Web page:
How Safe Are California Ski Resorts?

Download the 2017 Family Safety Report Card and see how your favorite resorts score on safety!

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Resort Slope and Trail Safety

Responsibility Code

Keep Your Family Safe

Safety Tips

How Does Your Favorite Resort Stack Up?

Resort Scores

Safety Should be as Important as Snowfall

Your safety depends on three interactive components in addition to your own preparation and behavior. They can be thought of as a Pyramid with Public Policy as the base. Learn more.

Terrain parks are where many of the most serious injuries occur. Currently there are no design or construction standards for terrain parks.

Watch our Terrain Park Accident video.

Skiers travel at an average speed of roughly 27.6 miles per hour and snowboarders at 24.1 miles per hour.  Padding on ski lift poles at most resorts only cushion for impact up to 5 to 7 miles per hour.

The risk of death in one hour on a California ski slope is 2 to 3 times as great as the risk during one hour behind the wheel of an automobile.

View our Comparative Analysis.

Research of California hospital payment data reveal an estimated five-year annual average of over 11,500 hospital emergency department visits and over 630 hospital admissions due to snow sport injuries between 2007 and 2011.

Resorts Surveyed29
Skiers/snowboarders at risk in California1 million
Research Projects3
Years in Business10

What’s New

The Snowsport Safety Foundation to Begin Resort Safety Management Research and Reporting in Colorado in 2018.

Colorado resort specific fatality statistics researched by the Summit Daily News in 2017 have been included on our website. Similar…

Now Available: The 2017 Family Safety Report Card

The 23 large resorts covered in the Report Card have an average grade of C: consistent use of the most…

California Mountain Resort 2016-2017 Safety Survey

The Survey explains and provides the detailed scoring for each resort  on the use of 17 well known Impact Protection…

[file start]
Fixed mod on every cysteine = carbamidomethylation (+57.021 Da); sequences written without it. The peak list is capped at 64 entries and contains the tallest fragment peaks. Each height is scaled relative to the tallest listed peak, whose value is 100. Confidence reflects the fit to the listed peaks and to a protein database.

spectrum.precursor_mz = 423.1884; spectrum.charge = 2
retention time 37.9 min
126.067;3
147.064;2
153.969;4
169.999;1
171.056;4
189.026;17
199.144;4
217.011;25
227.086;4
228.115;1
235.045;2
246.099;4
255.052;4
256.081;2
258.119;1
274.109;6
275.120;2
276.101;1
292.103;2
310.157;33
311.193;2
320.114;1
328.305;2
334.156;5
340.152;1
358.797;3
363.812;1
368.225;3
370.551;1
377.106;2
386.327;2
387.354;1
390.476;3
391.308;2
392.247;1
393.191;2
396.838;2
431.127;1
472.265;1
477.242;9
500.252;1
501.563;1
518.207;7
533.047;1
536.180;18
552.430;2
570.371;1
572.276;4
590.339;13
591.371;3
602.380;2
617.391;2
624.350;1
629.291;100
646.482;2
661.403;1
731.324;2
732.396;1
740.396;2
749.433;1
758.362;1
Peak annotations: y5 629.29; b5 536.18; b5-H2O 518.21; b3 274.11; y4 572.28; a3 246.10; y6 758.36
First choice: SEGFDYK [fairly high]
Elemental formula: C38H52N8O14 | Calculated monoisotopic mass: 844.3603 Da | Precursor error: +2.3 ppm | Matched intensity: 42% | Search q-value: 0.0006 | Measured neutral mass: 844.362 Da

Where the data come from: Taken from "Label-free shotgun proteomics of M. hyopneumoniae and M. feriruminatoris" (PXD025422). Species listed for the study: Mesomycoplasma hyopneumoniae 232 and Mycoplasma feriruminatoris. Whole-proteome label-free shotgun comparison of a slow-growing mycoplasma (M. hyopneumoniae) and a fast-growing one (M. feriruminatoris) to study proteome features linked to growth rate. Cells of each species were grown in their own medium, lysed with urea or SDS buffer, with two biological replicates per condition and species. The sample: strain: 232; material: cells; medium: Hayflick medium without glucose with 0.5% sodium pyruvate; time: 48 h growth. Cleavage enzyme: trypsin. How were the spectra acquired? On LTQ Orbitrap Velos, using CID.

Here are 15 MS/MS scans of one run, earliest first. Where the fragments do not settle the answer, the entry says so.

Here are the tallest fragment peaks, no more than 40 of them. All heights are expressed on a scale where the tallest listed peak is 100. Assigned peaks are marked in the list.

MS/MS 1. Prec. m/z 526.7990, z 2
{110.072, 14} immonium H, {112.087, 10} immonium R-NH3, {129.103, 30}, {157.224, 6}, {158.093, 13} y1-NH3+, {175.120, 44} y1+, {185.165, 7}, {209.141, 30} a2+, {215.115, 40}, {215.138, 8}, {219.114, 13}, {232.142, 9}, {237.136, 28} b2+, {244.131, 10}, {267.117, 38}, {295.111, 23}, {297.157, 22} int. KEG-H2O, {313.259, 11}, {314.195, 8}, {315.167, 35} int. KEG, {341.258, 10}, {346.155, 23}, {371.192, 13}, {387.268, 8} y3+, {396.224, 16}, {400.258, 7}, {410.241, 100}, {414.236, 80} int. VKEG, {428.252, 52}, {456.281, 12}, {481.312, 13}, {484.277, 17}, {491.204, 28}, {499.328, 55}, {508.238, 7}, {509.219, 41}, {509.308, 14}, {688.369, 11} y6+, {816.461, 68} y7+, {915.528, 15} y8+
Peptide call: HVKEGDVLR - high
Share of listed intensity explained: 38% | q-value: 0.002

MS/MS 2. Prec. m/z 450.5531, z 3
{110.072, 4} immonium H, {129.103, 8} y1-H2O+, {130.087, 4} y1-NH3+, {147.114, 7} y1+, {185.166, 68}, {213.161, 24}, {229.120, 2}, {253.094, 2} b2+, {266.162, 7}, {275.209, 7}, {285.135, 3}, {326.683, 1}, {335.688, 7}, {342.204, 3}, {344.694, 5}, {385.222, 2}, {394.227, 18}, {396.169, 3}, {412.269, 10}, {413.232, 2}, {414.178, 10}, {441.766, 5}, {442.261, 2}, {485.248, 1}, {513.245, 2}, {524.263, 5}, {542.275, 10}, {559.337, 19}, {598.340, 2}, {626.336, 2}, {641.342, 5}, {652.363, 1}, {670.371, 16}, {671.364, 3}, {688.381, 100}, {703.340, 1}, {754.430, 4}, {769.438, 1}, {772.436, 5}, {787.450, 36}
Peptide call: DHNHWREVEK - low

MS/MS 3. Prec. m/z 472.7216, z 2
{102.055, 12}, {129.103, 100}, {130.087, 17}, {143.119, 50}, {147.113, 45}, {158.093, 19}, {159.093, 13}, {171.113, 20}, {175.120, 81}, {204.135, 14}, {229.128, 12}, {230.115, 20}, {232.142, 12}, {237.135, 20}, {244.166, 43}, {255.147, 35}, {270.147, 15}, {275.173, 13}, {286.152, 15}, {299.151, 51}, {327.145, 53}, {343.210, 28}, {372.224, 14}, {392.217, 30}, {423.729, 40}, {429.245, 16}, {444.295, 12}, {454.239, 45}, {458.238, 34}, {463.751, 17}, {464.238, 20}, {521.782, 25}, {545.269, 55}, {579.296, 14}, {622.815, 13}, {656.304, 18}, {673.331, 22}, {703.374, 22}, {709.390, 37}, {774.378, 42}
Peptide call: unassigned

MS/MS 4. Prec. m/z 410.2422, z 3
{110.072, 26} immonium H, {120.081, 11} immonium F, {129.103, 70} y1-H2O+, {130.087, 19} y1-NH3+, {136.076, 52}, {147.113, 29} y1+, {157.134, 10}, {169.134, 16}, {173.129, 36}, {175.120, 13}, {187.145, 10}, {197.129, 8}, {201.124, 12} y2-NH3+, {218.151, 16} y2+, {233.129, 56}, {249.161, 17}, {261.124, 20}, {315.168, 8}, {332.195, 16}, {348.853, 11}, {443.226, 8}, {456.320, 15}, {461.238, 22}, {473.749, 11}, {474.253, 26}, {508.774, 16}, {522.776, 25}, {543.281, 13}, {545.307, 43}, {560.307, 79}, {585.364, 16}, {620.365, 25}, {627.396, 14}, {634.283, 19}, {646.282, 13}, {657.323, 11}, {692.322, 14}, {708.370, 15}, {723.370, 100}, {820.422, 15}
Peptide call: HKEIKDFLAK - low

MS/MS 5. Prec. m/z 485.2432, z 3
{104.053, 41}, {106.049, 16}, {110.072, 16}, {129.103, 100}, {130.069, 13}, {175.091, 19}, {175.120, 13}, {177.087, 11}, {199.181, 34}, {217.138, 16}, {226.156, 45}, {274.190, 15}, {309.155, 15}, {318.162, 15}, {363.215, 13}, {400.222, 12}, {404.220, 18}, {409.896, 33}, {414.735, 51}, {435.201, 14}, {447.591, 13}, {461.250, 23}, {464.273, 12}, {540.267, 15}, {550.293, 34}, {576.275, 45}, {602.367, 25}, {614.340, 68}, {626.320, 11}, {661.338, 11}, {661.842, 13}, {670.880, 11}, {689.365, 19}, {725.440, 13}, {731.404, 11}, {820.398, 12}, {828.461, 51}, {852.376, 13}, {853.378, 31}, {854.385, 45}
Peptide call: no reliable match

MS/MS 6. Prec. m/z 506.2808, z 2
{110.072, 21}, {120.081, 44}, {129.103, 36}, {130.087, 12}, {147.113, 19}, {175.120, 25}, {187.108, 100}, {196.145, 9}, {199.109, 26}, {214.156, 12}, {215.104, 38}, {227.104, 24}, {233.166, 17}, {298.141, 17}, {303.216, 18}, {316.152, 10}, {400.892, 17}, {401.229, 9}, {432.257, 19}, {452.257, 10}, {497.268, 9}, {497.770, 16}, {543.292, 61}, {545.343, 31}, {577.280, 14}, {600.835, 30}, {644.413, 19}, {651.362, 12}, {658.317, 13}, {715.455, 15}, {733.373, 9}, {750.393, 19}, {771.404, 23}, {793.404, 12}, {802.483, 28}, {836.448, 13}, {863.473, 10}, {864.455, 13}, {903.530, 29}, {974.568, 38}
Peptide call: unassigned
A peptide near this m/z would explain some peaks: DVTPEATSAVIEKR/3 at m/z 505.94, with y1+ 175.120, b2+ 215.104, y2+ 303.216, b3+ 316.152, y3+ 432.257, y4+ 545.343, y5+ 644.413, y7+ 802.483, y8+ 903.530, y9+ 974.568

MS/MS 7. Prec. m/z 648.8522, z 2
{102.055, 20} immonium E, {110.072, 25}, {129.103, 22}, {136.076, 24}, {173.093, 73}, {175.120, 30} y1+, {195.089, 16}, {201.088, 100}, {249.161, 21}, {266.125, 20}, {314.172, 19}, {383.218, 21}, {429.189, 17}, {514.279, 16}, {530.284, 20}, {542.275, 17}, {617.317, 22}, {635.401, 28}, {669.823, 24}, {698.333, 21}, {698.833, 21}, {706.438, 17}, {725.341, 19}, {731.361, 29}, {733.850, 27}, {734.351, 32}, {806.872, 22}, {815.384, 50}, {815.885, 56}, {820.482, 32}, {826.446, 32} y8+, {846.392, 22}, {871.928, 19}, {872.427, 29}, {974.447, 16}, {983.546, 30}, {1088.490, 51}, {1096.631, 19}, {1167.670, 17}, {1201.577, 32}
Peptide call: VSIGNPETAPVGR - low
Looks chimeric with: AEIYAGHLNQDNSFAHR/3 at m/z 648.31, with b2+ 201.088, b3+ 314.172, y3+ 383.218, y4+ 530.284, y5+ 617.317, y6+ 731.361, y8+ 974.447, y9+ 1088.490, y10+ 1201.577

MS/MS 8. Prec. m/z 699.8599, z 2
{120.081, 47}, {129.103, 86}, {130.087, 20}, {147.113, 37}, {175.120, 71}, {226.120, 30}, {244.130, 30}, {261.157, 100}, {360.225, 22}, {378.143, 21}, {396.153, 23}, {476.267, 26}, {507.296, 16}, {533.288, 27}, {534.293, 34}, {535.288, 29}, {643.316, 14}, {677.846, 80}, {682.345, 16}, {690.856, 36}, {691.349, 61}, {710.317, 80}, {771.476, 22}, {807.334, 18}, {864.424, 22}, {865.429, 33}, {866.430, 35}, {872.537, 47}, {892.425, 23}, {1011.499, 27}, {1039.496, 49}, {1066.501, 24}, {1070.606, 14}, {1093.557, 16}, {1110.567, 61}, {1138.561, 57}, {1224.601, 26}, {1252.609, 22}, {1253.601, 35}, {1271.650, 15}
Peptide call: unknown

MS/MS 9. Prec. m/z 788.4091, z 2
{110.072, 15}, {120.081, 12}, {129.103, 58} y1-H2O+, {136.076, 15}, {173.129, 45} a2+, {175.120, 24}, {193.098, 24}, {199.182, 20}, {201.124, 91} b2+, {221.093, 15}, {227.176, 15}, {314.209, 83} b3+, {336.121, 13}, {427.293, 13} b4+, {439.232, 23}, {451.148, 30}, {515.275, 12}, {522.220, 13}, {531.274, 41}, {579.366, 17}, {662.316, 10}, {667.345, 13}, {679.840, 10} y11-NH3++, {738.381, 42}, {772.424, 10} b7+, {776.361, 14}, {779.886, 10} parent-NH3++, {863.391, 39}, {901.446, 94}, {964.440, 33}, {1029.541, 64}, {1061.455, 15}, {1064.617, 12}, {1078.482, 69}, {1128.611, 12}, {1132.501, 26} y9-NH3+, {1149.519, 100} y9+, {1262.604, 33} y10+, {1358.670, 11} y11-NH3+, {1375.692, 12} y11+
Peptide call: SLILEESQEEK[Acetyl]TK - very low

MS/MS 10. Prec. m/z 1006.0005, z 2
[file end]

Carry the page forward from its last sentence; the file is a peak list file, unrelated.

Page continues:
Real Stories

Paul Cohen, MD (1968-2014)

On a cool Sunday morning in March 2014, Dr. Paul Cohen, a neurosurgeon from Cincinnati, Ohio, his wife Stefanie, and their three children were enjoying their spring vacation ski trip in Snowmass, Colorado. As the family prepared for a run down the mountain, the three children went first, followed by Stefanie.

Paul, an expert skier, usually went last so he could look out for his wife and children. His family waited and waited for Paul to come down the mountain. He never came. Another skier had run into him and the collision threw him into the base of a tree.  He suffered a devastating head injury as well as multiple rib and spine fractures. Even though Paul was wearing a helmet, the impact left him in a coma with a severe traumatic brain injury. He was air-lifted to a hospital in Denver. He would never regain consciousness, and on March 28, he died.

He was just 45 years old. Paul was an organ donor and as a physician was dedicated to saving and improving peoples’ lives.  In his memory and as a continuing tribute to his dedication, his wife Stefanie contacted the SnowSport Safety Foundation and has volunteered to support and assist our efforts to improve safety on resort slopes and trails.

She has established a Memorial Fund in Paul’s name to help the Foundation continue and expand our work. Please make a contribution.

 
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Natalie Altieri

Natalie Altieri, a 21-year-old fashion design student at the University of Cincinnati, died from injuries suffered in a preventable skiing accident at Southern California’s Bear Mountain ski resort in 2015. Altieri was skiing about 10:30 a.m. when she crashed into a metal stairway at the Big Bear Lake ski resort, according to the San Bernardino County Coroner’s Office. She was taken to a nearby hospital and pronounced dead at 11:24 a.m. that day.

Logan Goodwin

Logan Goodwin, a twelve-year-old from Hermosa Beach, California, died from injuries sustained while skiing at Breckenridge resort on Saturday, April 8. He is the fifth skier to die at Breckenridge during the 2016-2017 Colorado ski season and the thirteenth person to die at a Colorado ski resort during that span. The tragedy makes the 2016-2017 season the deadliest in five years.

Dennis Baltimore

Dennis Baltimore, a Northstar employee died on a beginner trail at the north Lake Tahoe resort. Baltimore was identified as ski instructor of Incline Village. While skiing down the “Village Run,” Baltimore took evasive action to avoid someone who lost control on some ice in front of him, according to a Placer County Sheriff’s Office news release. He veered to the left off the run through some trees and came to rest in a ditch. Baltimore did not have a student with him at the time, and sheriff’s officials said he was wearing safety equipment, including a helmet.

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